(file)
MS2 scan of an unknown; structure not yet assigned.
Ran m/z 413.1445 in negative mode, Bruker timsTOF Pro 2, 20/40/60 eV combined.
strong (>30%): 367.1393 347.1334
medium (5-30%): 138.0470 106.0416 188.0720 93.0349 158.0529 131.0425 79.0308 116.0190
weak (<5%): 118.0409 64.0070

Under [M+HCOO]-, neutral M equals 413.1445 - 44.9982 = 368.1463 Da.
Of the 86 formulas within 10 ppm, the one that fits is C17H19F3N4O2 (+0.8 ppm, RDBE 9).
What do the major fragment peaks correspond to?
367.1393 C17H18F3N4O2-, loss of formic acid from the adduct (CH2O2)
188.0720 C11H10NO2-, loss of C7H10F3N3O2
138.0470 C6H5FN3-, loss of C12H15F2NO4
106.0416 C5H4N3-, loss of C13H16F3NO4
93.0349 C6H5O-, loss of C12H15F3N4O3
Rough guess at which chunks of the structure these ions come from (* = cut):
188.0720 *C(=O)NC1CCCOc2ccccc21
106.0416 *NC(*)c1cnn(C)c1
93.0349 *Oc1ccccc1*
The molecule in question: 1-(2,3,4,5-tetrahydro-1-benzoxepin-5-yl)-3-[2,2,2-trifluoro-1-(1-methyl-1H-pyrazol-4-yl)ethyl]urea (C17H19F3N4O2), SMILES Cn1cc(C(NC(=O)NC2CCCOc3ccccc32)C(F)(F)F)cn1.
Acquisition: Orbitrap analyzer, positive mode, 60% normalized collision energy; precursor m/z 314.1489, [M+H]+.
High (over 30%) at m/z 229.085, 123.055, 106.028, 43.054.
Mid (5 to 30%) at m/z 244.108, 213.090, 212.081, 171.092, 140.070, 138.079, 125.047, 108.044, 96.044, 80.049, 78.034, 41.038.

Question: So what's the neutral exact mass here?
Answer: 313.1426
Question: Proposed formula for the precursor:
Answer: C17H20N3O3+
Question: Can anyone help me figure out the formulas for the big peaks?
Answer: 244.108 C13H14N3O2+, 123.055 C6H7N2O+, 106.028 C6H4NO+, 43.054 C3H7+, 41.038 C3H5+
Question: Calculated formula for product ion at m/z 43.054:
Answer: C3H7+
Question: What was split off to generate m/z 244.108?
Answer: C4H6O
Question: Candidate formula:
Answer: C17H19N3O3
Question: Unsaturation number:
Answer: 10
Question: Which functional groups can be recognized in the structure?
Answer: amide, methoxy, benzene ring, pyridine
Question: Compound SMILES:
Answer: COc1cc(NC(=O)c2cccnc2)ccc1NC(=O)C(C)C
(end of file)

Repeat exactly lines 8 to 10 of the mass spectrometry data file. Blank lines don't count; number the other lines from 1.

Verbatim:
What do the major fragment peaks correspond to?
367.1393 C17H18F3N4O2-, loss of formic acid from the adduct (CH2O2)
188.0720 C11H10NO2-, loss of C7H10F3N3O2